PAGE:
In country

Younger Daughter and I drove deep into the country yesterday, before her parent-teacher conference, on an errand for Mom to fetch Granny up to Nashville for the weekend.

Younger Daughter’s become quite the country music fan. She’s pals with a schoolmate whose grampa is apparently a backstage legend, and recently made her first pilgrimage to Ryman Auditorium, the genre’s “Mother Church.”

She’s also been lobbying for a move to the country, and trolling the real estate listings for a place where she can keep horses including “Apple Butter,” the little mare Granny’s been boarding for her out in Lewis County. She wants to begin living the life of a Large Animal Veterinarian as soon as possible.

That’s your dream, Mom says, not mine.

My position: I’ll be happy to live in any walkable place that’ll have me, and that doesn’t lengthen my already too lengthy daily commute to and from the ‘boro.

Dad was a farm boy and a vet, he’d be proud of his granddaughter’s aspiration. He’d also tell her dogs and cats are easier on the lower back. But we all have to do our own thing, find our life’s meaning and mission on our own.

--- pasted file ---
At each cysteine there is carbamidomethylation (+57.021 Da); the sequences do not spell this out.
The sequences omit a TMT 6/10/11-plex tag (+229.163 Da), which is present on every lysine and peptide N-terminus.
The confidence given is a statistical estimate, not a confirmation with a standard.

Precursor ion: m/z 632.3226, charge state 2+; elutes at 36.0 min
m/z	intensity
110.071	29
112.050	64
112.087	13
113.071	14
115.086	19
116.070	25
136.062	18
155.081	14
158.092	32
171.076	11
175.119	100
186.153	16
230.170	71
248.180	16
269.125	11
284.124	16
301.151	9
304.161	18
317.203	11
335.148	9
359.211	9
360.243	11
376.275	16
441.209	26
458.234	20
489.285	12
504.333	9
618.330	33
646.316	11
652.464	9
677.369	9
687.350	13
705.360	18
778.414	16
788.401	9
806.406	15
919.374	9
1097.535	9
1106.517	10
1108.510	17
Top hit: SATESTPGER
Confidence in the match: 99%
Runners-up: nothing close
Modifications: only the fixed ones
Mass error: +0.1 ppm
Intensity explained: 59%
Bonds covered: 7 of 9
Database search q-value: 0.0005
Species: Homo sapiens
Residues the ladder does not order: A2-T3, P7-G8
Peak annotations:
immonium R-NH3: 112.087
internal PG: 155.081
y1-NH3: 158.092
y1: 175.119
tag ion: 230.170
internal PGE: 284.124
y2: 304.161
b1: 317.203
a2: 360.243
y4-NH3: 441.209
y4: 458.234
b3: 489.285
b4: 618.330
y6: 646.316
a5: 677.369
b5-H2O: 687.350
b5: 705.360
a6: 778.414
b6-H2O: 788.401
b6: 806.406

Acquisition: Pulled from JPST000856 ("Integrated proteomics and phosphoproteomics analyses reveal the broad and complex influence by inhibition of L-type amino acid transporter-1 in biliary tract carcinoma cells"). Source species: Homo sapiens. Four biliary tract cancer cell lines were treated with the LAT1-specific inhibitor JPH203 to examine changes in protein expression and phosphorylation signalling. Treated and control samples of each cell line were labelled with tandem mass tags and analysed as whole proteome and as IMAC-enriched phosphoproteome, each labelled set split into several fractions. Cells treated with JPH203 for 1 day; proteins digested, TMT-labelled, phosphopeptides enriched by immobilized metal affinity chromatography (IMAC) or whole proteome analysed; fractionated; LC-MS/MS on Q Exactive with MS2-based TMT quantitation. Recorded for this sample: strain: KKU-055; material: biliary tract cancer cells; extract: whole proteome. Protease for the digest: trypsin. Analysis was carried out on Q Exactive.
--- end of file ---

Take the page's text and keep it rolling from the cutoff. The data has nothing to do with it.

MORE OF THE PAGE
So there we were yesterday, enjoying our country drive across middle Tennessee’s lovely (even in winter) rolling hills and scenic vistas, cranking up the car stereo. A little Prine…

Blow up your T.V. throw away your paper
Go to the country, build you a home
Plant a little garden, eat a lot of peaches
Try an find Jesus on your own

And a little TomT…

Me and Jesus, got our own thing goin’.
Me and Jesus, got it all worked out.
Me and Jesus, got our own thing goin’.
We don’t need anybody to tell us what it’s all about.

(And check out this fine interpretation, by another upstanding guy who’s got it goin’ on his own.)

And then, just as I’m about to confess that maybe a move to the country wouldn’t be so bad, we round a corner in Hohenwald and are greeted with this friendly church-sponsored message:

Even Satan was not an atheist.”

So maybe the country won’t have me, after all. Ah, the idiocy of rural life. But it’s ok to visit.

We made it back, Granny in tow, just in time for the parent-teacher’s conference. Dr. McCoy (with her little picture of Dr. “Bones” above her desk still) reconfirmed the solid progress of Younger Daughter’s academic/existential pilgrimage. She’s further down the road to her dreams (though we really should blow up the TV to help her get there, even she admitted to her teacher and us).

Can’t wait to visit.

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